- Posted by Intent Media 26 Nov
- 0 Comments

# Animating Bayesian Bandits in Python

Randomized probability matching is a strategy for solving the explore/exploit problem that arises when running experiments. It may be useful, for example, when a publisher is evaluating a number of different ad designs to determine which has the best click-through rate. At any given time the experimenter may decide to display the ad which has performed best so far (“exploit”), or try out different ads that might perform better (“explore”).

Ted Dunning showed a video demonstration of randomized probability matching during a recent Mahout presentation in New York. The following video is based on Ted’s, and the python code that generates it gives some insight into how randomized probability matching works.

The upper plot of the animation represents each ad design with a different color. The click/no click events for each ad are sampled from a bernoulli distribution with $P(Click)$ for each color based the small arrows in the top plot. In a real world experiment, these would be the unknown values that the experimenter is trying to discern. The curves in the plot represent the uncertainty about the true $P(Click)$ values for each ad, or in other words, $P(P(Click) == x)$. They change over time as experiments are run. The beta distribution is a conjugate prior for the bernoulli trials and is simple to update as new results come in — it is entirely parameterized by the number of click and no-click events seen so far.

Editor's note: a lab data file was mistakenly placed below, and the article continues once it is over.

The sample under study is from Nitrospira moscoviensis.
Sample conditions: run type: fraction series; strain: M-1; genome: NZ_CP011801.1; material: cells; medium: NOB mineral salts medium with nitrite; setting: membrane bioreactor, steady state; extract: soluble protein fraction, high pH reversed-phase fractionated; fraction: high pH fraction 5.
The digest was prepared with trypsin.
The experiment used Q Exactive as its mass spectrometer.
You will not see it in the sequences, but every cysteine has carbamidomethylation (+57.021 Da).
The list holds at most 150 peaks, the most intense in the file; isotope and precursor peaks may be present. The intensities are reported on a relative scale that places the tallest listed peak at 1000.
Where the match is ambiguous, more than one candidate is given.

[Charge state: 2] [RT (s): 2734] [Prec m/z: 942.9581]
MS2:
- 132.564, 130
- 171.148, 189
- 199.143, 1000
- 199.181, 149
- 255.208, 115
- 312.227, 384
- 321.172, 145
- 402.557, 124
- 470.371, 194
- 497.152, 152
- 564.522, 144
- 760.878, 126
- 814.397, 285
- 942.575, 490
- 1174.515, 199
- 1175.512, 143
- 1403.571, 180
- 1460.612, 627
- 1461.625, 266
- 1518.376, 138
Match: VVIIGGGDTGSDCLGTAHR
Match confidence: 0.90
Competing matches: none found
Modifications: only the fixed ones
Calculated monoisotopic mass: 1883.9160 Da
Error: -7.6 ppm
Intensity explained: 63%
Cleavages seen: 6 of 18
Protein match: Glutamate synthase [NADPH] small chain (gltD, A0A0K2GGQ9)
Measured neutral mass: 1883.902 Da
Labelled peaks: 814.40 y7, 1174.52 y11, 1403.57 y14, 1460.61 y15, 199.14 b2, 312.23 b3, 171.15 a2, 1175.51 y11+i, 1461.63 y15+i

The lower plot shows a rolling average of the regret that we experience over time given our experimental choices. The regret for a given experiment represents the difference between the click probability for the ad design that was chosen and the click probability of the optimal ad design. Of course, normally these would be the unknown values we would be trying to calculate in the first place, but here we know them since we are sampling from distributions that we created. The regret declines over time as the beta distributions narrow, we become more certain about the true click probabilities, and shift more of our experiments to the best performing ad designs.

At each frame of the animation, our code runs an experiment and updates the beta distribution for the corresponding ad design. The find_arm_to_run function draws a number of samples from each of the beta distributions and randomly chooses an experiment based on the probability that the sample from that design has the highest click probability.

Steven Scott’s article has additional theoretical and experimental results on randomized probability matching and multi-armed bandits.

**Jon Sondag**

*Data Scientist*

## Post Comments 0